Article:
It's like an Indian chef presenting French cuisine. No matter how good the food is, even if it's better than a genuinely French-looking chef's, it will never be considered fully authentic. You can easily admit it's delicious, but there will always be a niggling doubt that you hate to admit, while the French-looking chef enjoys full authenticity without any of this skepticism.
Now, of course it would be foolish to suggest that Caucasian teachers are hired only on the basis of appearance, but won't you admit that it certainly "sweetens the deal"? In fulfilling preconceptions of what a native English speaker should look like, is not an attractive, blond-haired, blue-eyed applicant viewed upon more favorably than someone of, say, Middle Eastern appearance, especially if the hirer is Japanese? And cannot this principle also be applied to preferred accents of English, where North American or British will generally be favored over others? Is this any more wrong than our preference that a native Japanese teacher appear Asian?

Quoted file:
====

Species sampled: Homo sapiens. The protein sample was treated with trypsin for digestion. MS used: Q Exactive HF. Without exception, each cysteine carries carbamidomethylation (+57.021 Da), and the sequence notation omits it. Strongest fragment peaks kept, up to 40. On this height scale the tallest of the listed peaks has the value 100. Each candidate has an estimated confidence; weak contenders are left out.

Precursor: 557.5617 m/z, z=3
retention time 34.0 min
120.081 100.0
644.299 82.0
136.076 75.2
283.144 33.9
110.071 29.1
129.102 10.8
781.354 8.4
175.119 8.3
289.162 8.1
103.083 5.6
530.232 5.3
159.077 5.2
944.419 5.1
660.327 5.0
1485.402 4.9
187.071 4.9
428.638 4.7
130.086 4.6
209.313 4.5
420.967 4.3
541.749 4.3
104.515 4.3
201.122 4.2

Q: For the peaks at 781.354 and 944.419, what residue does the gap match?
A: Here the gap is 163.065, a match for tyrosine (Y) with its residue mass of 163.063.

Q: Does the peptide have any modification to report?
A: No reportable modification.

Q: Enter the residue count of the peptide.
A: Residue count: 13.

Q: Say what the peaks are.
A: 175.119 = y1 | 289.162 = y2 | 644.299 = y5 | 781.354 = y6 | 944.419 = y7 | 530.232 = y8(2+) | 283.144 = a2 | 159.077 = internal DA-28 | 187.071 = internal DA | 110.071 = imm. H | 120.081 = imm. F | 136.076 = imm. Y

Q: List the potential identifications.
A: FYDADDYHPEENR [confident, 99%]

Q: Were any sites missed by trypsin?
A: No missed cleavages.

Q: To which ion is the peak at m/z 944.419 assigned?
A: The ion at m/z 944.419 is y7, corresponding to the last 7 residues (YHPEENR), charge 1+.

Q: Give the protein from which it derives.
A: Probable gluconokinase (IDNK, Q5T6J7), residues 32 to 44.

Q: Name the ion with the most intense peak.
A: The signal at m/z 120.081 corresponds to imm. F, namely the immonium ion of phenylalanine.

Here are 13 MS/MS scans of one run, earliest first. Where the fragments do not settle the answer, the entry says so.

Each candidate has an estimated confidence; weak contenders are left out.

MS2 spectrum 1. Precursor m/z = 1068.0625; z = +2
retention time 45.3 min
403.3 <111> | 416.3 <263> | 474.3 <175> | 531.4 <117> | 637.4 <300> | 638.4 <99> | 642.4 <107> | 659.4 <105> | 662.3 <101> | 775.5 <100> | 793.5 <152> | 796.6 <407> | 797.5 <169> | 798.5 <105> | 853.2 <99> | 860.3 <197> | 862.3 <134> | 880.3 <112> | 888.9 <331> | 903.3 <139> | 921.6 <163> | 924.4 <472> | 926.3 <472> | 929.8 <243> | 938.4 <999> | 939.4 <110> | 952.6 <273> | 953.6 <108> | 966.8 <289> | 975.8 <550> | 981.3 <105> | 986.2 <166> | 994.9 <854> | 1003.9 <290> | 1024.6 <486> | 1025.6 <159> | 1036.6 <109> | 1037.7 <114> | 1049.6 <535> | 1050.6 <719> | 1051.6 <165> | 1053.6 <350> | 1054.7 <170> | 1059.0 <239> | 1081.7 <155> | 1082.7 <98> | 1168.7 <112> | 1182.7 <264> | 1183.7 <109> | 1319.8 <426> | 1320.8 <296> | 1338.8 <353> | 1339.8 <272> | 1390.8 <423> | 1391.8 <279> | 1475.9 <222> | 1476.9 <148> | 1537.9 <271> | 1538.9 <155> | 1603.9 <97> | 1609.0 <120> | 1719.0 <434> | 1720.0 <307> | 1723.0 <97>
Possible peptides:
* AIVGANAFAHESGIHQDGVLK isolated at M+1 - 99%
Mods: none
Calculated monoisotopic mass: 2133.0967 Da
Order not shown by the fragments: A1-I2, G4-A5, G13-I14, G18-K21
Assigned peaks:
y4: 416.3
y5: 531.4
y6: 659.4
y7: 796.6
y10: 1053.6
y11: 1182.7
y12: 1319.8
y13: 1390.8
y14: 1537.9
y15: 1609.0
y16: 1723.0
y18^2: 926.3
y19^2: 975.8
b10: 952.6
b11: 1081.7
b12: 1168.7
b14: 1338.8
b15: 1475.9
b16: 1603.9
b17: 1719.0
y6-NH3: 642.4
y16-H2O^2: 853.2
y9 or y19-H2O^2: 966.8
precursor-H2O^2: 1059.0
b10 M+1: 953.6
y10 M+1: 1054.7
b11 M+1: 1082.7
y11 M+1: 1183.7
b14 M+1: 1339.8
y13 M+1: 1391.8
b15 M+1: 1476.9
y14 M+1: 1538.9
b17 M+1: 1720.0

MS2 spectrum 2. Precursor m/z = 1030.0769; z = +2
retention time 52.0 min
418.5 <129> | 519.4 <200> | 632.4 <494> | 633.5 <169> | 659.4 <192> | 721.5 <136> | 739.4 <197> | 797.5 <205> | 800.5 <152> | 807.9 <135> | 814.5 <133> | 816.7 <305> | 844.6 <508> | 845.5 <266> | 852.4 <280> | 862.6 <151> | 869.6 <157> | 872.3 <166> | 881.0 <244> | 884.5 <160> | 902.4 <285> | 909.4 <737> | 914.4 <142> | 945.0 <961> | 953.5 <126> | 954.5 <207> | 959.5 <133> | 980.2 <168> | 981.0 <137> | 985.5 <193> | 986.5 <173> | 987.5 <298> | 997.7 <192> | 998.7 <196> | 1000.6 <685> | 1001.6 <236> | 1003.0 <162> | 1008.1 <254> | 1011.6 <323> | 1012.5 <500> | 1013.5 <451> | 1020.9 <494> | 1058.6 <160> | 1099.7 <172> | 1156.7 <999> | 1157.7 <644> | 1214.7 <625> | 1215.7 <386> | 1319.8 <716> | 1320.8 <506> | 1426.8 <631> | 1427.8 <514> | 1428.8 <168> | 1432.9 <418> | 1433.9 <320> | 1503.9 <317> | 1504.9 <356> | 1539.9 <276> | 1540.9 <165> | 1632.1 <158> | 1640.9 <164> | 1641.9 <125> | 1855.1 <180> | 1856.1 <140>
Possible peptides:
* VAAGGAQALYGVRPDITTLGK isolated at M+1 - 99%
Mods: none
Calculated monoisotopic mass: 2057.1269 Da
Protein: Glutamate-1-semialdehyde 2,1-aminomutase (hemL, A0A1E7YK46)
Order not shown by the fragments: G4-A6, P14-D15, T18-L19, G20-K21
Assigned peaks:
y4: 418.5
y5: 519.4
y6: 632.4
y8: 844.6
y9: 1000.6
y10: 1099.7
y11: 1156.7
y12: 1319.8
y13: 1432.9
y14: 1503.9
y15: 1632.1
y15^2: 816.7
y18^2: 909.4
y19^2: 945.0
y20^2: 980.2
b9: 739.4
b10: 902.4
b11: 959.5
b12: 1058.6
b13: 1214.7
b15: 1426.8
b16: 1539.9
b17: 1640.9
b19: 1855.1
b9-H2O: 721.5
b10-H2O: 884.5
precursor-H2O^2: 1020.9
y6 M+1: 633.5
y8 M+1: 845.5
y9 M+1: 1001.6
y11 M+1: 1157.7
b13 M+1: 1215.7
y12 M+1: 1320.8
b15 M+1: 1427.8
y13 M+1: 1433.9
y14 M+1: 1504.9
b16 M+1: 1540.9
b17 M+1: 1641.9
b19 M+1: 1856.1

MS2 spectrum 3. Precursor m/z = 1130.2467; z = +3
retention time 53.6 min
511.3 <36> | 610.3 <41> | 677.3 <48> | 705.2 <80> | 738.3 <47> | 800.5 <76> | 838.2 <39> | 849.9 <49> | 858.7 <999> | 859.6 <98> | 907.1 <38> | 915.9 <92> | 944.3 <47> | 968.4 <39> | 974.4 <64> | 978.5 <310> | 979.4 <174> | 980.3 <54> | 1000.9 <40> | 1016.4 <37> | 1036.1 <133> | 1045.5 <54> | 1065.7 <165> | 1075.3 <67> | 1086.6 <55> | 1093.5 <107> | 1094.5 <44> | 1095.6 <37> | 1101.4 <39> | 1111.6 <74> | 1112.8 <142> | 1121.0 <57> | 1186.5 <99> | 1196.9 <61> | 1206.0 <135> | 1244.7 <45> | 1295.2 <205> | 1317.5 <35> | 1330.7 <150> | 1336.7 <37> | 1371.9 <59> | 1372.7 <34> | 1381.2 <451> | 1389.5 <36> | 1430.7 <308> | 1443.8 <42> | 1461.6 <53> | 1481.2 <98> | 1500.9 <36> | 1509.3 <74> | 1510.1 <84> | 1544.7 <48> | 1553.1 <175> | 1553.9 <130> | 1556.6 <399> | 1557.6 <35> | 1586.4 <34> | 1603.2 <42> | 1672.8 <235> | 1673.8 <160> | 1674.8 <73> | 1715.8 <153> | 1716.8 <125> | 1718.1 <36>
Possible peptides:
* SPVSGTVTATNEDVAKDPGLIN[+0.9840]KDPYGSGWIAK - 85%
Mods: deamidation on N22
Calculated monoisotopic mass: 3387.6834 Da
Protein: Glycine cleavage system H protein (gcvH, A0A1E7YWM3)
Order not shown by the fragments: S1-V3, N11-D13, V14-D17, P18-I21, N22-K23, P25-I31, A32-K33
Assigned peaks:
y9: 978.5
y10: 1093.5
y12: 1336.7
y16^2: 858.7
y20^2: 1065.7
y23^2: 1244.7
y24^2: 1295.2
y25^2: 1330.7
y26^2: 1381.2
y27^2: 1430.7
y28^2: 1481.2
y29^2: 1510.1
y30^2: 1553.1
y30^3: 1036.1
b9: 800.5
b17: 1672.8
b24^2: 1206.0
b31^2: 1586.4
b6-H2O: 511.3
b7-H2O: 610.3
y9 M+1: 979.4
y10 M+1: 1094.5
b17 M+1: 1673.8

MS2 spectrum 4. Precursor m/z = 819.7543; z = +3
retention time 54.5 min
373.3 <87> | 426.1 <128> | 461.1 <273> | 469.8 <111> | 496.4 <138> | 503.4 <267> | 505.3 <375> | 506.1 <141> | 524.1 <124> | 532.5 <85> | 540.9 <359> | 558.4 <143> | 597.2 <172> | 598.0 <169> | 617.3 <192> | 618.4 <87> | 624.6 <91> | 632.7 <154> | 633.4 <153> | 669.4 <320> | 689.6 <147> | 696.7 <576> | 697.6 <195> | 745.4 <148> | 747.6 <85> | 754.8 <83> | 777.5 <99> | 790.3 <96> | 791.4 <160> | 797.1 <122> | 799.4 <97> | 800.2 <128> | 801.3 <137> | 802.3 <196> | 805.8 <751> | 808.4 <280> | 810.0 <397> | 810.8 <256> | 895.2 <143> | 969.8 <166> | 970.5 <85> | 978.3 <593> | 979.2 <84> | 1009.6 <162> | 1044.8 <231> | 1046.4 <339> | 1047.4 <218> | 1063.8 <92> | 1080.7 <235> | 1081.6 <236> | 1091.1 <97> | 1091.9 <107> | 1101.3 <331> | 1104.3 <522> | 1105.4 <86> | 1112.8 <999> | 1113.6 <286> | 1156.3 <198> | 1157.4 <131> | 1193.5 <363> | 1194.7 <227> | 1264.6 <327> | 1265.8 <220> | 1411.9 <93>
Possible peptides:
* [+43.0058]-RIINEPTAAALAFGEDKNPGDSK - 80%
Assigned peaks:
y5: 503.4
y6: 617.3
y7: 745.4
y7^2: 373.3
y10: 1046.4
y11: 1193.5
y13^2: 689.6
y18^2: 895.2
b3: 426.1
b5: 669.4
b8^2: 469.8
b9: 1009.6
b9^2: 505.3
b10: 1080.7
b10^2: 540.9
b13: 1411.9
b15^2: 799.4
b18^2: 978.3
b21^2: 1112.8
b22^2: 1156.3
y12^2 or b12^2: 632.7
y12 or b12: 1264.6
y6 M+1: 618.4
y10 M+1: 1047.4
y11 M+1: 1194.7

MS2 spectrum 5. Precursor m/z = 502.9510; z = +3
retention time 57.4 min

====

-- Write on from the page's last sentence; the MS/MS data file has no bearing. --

People, quite simply, will always have racial prejudices and preconceptions of what one should look like.
It's all a matter of perception, and prejudice is a sin no one can claim innocence of in any country, of any background, in any field.
An employer could pass over an applicant for any number of reasons, and physical appearance, unfortunately, must be conceded as possibly being one of them. In all things equal but appearance, English-teaching here is no different, and it's the one that looks the part that gets the job. It's sad but true.
I'm very grateful to my own company for not discriminating against me and other Asian English teachers, but I know well enough that this is the exception. Applicants for other companies haven't been so fortunate.
However, by being distrustful of others motives, we become exactly what we're wary of, and the prejudice perceived could be within. Brooding on these niggling, negative feelings only serves to stoke resentment, and it's exactly this hate that fuels the racism in both our minds and reality. Instead, we must try to elevate not only how we are perceived ourselves, but also how we perceive others. It is the only way to fight prejudice, real or not, and frankly, all we can ask for.